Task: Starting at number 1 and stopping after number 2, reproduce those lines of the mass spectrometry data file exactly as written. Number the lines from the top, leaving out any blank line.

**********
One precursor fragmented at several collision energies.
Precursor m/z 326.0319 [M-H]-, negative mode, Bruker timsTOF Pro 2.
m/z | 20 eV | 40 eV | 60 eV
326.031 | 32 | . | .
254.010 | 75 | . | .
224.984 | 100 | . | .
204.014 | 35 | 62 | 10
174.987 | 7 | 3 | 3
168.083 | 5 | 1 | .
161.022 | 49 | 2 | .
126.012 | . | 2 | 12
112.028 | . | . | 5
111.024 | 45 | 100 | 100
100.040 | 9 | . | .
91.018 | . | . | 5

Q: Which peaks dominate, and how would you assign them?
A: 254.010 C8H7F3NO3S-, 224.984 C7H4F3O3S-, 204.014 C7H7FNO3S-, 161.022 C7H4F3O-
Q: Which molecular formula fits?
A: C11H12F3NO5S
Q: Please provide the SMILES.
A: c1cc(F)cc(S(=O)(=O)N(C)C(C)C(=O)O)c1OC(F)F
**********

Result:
One precursor fragmented at several collision energies.
Precursor m/z 326.0319 [M-H]-, negative mode, Bruker timsTOF Pro 2.